The advantages of the Novaquatis approach in the given Swiss situation are quite obvious: Decentralized urine collection units can be installed when the old system is still in place. An immediate positive effect on the performance of the existing wastewater treatment plant can be expected when less and less nitrogen has to be processed.
A so called "peak shaving" [6] effect will be caused by holding back the nitrogen normally released with the morning urine, even if it were to be gradually released during the day. Less nitrogen, and thus, less ammonia, will be in the sewers during rainy periods, thus reducing the risk of fish kills due to sewer overflows.
Project Structure
The structure of Novaquatis reflects the cyclic nature of the topic. Figure 1 shows the proposed anthropogenic nutrient cycle and the Novaquatis workpackages (NOVA 1 - 7) connected with it (from [7], adapted).
NOVA-1: Evaluation of Consumer Attitude
This workpackage consists of 2 separate projects: The project of C. Pahl-Wostl is focussing on the "Consumer Attitudes towards Urine Separation Technology and Anthropogenic Nutrient Fertilizer Use in Organic Farming". This project part has almost been completed. Seven "focus groups" were conducted in fall and winter 2000/2001. In these groups, the ideas of urine reuse were discussed by 6 to 8 citizens on 2 evenings. Thematical input was provided by a web based "Interactive Citizen Information Tool" (ICIT), ("NoMix Tool"), available at (in German).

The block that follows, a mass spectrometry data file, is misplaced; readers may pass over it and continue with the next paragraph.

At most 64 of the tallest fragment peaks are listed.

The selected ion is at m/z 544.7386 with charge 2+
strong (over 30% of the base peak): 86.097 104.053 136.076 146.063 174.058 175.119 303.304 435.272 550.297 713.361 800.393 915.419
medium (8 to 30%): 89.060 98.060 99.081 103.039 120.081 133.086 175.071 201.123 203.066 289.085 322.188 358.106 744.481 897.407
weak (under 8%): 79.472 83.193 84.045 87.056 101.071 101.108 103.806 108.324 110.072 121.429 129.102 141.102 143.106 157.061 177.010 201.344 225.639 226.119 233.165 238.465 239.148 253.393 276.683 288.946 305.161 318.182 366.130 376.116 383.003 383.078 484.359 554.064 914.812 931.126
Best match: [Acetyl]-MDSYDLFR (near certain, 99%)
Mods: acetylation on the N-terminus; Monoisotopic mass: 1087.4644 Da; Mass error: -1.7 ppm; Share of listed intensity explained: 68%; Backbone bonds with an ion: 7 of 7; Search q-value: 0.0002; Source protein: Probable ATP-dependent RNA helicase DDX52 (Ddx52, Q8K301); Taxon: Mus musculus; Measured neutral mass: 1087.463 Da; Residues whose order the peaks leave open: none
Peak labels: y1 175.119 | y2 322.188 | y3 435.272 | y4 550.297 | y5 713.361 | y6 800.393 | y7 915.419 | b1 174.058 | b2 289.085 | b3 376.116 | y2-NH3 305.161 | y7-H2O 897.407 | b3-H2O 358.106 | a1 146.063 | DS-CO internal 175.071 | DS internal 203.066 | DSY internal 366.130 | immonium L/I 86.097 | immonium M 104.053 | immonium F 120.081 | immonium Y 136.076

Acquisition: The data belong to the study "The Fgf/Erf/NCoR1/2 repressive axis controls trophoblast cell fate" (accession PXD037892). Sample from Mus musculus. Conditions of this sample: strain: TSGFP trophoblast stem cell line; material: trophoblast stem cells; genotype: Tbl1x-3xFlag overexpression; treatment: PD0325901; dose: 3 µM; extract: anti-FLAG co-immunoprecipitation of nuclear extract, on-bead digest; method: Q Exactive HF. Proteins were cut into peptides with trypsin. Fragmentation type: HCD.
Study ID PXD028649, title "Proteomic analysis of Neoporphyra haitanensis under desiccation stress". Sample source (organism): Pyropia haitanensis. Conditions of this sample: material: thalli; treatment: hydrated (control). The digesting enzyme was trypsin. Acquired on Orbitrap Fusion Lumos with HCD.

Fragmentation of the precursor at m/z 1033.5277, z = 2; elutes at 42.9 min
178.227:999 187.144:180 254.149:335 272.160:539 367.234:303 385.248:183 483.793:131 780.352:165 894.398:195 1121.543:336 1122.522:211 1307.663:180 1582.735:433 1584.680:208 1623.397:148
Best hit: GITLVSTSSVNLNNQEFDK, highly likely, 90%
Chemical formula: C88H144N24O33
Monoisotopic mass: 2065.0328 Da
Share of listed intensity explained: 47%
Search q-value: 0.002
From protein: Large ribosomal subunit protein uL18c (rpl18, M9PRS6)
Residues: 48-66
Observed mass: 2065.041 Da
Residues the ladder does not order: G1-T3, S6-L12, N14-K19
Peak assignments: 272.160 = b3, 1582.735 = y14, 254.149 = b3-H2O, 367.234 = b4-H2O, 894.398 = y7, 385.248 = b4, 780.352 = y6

The project of R. Kaufmann-Hayoz concentrates on "The Integration of Urine Separation Technology into the Daily Routines of Users". Mrs. Kaufmann-Hayoz is a social scientist with special interest in ecological design and the factors leading to it.
NOVA-2: Development of New Bathroom Technology
The only project, guided by T. Larsen, focusses on the "Informal cooperation with sanitary firms and information transfer from the relevant NOVAQUATIS projects".
NOVA-3: Transport of Anthropogenic Nutrients
In the only project of this workpackage, W. Rauch concentrates on the "Impacts of the Anthropogenic Nutrient-Technology on Urban Drainage Management".
NOVA-4: Processing of Anthropogenic Nutrients